“I think you do want to incentivize the top players to create content,” said Justin Rose, who reportedly would have been inside the top 10 had the program been in place in 2019. “It’s very easy for the top players to say no because it doesn’t serve them. So if you are looking at content creation—that’s where it’s coming down to these days. So if it serves the fan and if it serves the game of golf, and it gives the guys a much better reason to say yes to something, then it’s probably a good thing for everybody. Hopefully that’s the way it’s intended.”
Surely, the tour would like more of its stars to be more active on social media and engage with fans more frequently. Players like Max Homa and Joel Dahmen have built outsized interest based largely on their digital followings. But the notion of being constantly online, of providing more access into their personal lives, does not sit right with more private players.
“I can speak for both of us,” said World No. 5 Xander Schauffele, referring to himself and Zurich partner/World No. 10 Patrick Cantlay. “We’re maybe a bit old school when it comes to that. I’m not on my account. I don’t even think … my brother helps run my account. Pat doesn’t even have Instagram on his phone. Neither do I anymore, so we’re hard to reach on there.”
There’s also the tricky business of trying to determine what qualifies as positive engagement and what doesn’t. It’s believed that the tour will have a mechanism for filtering out negative exposure, which would seem to fly in the face of the adage that any press is good press.
“I hope this doesn’t cause players to try to force themselves to be popular either unnaturally, or in a negative light to get their ‘rating’ up so they get more money,” said Harris English, winner earlier this year at the Sentry Tournament of Champions.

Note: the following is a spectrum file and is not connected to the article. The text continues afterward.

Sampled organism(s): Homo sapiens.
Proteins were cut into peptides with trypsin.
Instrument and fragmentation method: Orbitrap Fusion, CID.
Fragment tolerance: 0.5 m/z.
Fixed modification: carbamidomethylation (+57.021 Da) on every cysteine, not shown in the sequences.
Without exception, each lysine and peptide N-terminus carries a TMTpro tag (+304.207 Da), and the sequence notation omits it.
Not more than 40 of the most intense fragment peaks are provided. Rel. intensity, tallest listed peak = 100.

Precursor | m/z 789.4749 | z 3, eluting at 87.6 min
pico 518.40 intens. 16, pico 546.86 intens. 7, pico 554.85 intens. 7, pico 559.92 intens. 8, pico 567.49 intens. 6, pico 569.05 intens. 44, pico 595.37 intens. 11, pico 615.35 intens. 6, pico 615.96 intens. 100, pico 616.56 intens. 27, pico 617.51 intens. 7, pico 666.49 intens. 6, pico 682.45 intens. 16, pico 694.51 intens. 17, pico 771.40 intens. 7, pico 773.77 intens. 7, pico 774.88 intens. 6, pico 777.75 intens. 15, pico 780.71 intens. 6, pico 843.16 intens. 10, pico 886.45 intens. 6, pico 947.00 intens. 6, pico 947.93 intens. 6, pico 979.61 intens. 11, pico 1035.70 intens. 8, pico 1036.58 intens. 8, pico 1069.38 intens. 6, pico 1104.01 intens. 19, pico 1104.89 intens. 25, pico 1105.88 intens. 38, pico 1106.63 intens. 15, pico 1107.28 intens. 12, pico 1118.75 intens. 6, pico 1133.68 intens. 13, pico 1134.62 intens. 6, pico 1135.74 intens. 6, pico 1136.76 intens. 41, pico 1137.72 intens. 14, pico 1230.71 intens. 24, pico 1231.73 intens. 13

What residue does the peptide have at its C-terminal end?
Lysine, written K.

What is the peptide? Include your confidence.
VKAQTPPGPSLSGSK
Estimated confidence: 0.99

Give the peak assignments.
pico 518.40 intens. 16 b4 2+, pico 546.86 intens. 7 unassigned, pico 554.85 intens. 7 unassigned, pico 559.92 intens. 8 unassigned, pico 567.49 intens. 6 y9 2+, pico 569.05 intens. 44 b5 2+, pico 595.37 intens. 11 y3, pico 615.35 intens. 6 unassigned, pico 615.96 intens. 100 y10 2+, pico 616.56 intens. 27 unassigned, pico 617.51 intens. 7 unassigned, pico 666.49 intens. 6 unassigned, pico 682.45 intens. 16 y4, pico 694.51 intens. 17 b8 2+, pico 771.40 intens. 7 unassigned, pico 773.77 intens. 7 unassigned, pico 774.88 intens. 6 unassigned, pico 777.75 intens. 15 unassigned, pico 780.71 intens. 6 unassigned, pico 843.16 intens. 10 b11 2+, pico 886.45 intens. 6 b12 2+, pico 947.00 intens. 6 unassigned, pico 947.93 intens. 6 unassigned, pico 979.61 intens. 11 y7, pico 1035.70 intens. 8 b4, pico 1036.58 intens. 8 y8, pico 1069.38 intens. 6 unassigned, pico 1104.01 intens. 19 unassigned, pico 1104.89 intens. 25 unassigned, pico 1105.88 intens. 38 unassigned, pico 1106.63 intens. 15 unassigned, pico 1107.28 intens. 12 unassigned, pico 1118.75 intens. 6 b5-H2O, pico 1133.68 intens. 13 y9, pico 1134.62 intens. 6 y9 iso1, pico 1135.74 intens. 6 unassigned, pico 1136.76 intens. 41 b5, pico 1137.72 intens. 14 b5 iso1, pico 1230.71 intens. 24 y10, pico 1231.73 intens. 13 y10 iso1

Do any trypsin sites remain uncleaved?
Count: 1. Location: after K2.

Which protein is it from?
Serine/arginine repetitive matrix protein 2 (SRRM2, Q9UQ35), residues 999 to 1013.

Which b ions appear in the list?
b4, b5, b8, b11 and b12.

For players farther down the FedEx Cup list, the program gives off a rich-getting-richer vibe.
“I understand why the tour is trying to pay the top stars more and keep them happy,” said Parker McLachlin, who sits at No. 244—dead last—in the FedEx Cup standings. “That said, the program seemed to hit a few wrong notes in my mind. Looking at the Korn Ferry Tour and seeing guys out there who are top 50 on that tour and barely breaking even with expenses, and then watching current KFT player Will Zalatoris finish second at the Masters, I feel like it should be the right time to raise the minimum purses on that tour to $1 million.
“It would take a fourth of the money the tour is spending on its stars and allow its future stars to not starve on the way to stardom.”
It remains to be seen whether the program will incentivize players to change their behaviors or priorities. Much of that burden, it would seem, will fall on their agents or representatives in charge of cultivating a brand.
“I feel at this point that I would be better spending my time on trying to make birdies and getting my game in shape rather than figuring out what to do to try and impact on that side,” said Henrik Stenson.
And while there are certainly some players whose Q-scores outpace their golf scores, there seems to be a general sense that an age-old tour-ism once again applies: winning takes care of everything.
“It’s not gonna change anything that I do,” Horschel said. “If I break in, it’ll barely be in top 10 and I’m gonna have to do that with playing great for a period of time. I’m not going to enhance my social-media presence by doing more or less. If I play well, then that can happen. But I have to do it with play. That’s how [the top guys] have done it. That’s why they have the presence and the following they do. Because they’re great players.”